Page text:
I was playing Badminton a few days ago when I had an interesting realisation. I am more of a beginner-intermediate player, and I was quite happy to play players of the same level. Though sometimes I did play newcomers, they were not the most fun games for me – I was always trying to find a player as good as or better than me.
When I did get to play players who are much better than me, although I enjoyed it at the beginning, very soon it was becoming a futile exercise. Apart from losing games, which can sometimes be demoralising, I also started becoming conscious of wasting the opponent’s time.
Then it stuck me – the implications challenges can have on learning. As you might agree, we need to present the right level of challenge for a child to stay motivated to solve a given problem. You could stretch a child to learn her 10 times table if she is comfortable with her 5’s. But if she is yet to master counting on, times tables can be too big a challenge, for example.
A lot has been said of adaptive learning and customising questions to a student’s ability, but not a lot has been spoken about the implications it can have on a child’s confidence. Continuing from the previous example, if the child is comfortable with her 5’s, but for some reason continues to struggle with her 10’s for a sustained period of time, would a worksheet with loads of questions of 10’s than 5’s be the right way to stretch the child’s ability? On the other hand, if we load the worksheet with 5’s because she’s struggling with her 10’s, are we doing enough to motivate her?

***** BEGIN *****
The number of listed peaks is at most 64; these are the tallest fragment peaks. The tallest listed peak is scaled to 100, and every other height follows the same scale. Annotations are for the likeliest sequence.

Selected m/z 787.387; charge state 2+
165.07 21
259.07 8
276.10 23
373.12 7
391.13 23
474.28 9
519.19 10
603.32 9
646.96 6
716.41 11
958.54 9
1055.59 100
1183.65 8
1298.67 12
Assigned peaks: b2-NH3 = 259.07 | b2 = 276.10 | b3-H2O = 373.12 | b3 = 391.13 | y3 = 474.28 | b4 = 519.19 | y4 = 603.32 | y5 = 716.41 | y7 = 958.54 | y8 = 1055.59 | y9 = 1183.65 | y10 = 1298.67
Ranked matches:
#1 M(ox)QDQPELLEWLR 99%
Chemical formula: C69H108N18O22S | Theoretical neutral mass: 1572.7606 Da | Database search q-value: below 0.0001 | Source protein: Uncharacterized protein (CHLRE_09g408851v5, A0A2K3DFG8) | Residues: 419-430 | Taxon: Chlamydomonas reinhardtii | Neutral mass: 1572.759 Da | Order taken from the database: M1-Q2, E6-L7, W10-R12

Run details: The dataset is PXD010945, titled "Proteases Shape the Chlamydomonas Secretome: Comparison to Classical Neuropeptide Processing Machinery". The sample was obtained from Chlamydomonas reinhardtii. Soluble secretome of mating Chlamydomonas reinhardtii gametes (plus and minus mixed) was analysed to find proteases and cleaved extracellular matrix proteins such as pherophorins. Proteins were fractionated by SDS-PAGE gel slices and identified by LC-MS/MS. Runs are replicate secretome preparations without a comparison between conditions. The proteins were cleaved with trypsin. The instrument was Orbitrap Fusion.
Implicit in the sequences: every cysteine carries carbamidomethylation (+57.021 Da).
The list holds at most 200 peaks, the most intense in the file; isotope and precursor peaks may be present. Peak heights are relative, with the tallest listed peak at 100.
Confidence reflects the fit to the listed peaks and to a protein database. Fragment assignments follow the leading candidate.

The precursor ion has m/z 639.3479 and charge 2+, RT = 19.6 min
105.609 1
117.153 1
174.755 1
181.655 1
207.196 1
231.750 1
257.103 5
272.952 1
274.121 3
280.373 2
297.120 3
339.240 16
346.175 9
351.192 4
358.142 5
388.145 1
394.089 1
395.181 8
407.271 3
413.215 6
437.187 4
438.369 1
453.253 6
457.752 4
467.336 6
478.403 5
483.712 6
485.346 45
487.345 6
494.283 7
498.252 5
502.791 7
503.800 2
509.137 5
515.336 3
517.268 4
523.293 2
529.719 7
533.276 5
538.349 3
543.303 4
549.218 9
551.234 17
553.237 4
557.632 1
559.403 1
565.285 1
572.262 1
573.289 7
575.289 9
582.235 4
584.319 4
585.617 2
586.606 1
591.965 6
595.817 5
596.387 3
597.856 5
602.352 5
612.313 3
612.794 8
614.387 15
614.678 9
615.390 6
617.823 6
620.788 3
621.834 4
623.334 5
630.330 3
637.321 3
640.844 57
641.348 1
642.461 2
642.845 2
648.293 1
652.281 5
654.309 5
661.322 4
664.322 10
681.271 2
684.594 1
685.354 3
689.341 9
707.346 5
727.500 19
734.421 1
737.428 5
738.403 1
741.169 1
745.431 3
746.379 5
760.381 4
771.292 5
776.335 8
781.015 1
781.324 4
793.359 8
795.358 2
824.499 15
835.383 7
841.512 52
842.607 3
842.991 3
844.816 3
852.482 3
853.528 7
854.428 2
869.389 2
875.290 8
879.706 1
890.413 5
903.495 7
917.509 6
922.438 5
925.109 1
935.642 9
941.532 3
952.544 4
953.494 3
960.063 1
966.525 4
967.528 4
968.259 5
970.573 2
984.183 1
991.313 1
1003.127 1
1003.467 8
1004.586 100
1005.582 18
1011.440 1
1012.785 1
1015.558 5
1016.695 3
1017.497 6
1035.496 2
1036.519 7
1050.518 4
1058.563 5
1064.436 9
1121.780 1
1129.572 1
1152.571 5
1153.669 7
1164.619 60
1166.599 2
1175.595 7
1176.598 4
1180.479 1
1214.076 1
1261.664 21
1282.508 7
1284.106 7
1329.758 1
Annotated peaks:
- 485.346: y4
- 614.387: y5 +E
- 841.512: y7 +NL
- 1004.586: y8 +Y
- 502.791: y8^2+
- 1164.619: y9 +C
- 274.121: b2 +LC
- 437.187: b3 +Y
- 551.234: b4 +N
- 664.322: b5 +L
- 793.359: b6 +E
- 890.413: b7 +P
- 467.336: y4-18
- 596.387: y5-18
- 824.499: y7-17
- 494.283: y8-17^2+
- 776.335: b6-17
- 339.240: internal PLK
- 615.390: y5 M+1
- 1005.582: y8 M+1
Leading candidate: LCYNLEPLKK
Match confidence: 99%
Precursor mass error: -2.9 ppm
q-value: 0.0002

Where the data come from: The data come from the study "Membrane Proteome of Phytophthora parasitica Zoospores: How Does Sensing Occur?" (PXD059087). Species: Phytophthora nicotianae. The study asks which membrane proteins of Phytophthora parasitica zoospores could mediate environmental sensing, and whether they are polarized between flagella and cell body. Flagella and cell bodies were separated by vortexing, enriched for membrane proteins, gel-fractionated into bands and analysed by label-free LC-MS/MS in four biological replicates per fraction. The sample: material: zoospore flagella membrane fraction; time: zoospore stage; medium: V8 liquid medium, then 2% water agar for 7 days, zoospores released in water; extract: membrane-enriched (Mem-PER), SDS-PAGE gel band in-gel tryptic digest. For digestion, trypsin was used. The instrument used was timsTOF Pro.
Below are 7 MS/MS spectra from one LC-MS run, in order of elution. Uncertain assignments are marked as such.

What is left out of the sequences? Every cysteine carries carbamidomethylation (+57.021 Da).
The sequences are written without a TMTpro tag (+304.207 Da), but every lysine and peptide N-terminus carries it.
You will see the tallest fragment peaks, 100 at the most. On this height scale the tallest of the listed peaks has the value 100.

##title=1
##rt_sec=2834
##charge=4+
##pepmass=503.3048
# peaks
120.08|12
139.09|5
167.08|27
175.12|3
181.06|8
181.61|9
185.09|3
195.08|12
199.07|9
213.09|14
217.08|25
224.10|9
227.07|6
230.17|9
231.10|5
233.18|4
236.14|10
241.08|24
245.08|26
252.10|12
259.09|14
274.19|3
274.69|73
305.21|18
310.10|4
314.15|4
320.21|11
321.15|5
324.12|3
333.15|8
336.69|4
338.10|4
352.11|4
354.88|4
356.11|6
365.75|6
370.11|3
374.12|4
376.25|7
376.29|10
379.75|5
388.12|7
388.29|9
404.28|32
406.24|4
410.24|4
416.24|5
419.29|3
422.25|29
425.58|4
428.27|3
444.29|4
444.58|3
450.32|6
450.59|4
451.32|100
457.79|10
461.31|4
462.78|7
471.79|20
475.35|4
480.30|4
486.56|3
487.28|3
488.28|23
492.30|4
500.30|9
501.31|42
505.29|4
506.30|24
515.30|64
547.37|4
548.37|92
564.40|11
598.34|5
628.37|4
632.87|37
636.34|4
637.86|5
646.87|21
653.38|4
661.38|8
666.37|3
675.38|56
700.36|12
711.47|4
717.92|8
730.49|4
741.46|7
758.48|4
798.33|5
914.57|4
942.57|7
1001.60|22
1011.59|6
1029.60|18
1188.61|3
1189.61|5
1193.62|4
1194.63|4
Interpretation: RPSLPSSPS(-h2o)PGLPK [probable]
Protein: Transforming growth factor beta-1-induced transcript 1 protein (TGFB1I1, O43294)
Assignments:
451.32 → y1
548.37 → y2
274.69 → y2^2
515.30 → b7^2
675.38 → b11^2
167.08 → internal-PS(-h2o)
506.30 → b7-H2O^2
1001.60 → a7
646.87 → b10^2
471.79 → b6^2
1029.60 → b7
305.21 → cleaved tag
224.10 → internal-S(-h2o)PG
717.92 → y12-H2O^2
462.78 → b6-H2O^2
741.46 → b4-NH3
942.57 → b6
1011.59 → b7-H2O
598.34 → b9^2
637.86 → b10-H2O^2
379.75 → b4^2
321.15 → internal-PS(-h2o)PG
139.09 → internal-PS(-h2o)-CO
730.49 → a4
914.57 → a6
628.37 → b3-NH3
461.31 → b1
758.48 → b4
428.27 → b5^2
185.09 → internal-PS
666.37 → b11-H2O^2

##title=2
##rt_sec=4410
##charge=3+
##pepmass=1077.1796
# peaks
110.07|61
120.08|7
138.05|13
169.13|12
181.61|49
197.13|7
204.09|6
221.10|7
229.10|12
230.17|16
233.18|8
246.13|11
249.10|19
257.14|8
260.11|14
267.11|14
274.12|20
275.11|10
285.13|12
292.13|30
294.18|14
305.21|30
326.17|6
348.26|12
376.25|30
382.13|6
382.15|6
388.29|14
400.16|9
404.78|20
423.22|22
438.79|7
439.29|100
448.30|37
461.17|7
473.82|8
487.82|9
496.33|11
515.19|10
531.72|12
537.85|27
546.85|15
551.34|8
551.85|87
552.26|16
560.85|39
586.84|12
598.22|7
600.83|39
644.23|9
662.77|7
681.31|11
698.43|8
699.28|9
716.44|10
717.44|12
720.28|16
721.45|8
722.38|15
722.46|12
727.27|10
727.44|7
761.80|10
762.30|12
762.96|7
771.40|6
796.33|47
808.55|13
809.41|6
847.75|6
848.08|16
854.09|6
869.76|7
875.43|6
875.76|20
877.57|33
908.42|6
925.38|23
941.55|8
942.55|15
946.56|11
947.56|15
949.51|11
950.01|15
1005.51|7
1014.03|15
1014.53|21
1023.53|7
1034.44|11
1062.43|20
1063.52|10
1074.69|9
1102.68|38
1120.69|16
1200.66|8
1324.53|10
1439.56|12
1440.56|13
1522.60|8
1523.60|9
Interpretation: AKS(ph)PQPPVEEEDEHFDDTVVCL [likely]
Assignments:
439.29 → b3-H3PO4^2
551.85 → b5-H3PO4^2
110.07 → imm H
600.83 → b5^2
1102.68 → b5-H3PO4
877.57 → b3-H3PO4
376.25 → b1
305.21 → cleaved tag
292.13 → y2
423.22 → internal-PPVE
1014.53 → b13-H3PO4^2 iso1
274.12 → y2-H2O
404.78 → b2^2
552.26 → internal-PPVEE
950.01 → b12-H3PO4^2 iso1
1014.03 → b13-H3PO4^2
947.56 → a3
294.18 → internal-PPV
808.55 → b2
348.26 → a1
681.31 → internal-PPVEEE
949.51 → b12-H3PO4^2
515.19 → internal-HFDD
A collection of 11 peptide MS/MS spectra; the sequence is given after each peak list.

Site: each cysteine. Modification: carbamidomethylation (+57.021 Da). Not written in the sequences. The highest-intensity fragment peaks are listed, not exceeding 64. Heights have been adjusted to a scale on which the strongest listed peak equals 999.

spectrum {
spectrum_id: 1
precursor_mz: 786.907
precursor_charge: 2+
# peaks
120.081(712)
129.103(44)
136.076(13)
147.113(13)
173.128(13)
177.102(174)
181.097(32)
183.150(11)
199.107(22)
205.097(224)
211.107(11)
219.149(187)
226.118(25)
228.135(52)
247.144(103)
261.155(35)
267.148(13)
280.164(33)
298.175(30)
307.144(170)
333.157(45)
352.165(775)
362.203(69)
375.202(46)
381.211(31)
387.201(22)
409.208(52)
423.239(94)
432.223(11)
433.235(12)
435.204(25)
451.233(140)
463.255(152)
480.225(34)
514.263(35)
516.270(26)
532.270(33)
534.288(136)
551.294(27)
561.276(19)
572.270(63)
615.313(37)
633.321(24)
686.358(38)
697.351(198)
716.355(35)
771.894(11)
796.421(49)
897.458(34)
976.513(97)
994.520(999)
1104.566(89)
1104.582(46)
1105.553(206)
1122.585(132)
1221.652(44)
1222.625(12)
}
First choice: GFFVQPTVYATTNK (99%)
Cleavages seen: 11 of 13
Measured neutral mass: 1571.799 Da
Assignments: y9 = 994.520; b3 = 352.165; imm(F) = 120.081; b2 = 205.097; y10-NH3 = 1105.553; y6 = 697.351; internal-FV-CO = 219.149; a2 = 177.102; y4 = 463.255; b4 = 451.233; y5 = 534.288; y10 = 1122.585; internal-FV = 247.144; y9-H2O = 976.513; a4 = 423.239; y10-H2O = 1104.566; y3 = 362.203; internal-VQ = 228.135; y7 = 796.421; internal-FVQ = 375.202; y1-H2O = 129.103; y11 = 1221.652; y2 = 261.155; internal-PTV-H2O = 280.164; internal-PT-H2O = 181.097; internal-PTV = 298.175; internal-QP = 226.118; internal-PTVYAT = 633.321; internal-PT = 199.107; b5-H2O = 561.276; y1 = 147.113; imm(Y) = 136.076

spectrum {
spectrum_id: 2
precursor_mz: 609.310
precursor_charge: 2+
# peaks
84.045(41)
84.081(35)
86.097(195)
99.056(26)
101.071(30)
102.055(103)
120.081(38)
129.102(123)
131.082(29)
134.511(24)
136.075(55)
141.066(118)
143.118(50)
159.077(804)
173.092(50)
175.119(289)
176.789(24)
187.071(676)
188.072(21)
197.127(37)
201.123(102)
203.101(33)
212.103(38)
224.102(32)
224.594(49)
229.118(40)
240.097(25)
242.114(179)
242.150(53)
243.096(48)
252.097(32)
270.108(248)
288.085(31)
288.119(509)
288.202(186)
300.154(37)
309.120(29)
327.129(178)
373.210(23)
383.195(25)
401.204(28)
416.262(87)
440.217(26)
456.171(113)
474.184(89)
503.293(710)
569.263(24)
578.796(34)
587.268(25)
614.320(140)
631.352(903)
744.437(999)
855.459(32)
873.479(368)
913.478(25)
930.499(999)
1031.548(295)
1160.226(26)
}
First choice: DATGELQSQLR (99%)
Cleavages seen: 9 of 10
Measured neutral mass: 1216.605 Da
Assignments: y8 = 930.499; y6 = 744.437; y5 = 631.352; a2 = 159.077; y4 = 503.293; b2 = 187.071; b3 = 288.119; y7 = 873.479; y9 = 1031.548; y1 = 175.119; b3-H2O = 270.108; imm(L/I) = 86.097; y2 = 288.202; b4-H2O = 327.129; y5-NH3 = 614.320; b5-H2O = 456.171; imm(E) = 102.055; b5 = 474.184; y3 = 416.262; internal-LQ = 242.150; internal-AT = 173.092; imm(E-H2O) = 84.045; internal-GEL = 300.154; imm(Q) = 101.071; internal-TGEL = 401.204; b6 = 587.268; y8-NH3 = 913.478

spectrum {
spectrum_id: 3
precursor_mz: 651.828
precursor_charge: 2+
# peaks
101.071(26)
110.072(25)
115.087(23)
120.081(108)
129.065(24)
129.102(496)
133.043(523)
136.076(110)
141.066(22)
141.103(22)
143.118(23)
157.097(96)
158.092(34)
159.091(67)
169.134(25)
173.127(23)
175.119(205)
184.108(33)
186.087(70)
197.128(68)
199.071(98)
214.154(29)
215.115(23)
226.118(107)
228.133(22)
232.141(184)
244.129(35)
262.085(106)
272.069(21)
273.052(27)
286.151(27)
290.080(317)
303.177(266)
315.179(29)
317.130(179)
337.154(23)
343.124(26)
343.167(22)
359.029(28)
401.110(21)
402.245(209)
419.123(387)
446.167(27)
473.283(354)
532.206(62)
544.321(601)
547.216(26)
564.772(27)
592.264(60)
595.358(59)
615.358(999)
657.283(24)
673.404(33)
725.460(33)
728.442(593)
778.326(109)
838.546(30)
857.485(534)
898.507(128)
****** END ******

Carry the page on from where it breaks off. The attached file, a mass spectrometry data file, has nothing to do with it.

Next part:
I don’t claim to have answers. I’m very curious to know if you do. For now, in our game Mathscraft, we have introduced zones of comfort:
- Comfort zone
- Stretch zone
- No-go zone
Going with the same example, her comfort zone would be her 5’s, stretch zone would be 10’s, and no-go zone would be the other times tables. We calculate the probability of she getting her answer right, based on previous answers, and we move her to stretch zone, only when the probability passes a defined level. We also automatically revert her back to her comfort zone, if the probability of she getting her answers right in her stretch zone goes below a defined level.
We are still experimenting with the definition of these levels, and we hope to find the optimal levels that will keep the child motivated. We think this is the best way to stretch a child’s ability – would you agree? I’m also curious to know if you have other thoughts/opinions on this – please email me if you do at email@example.com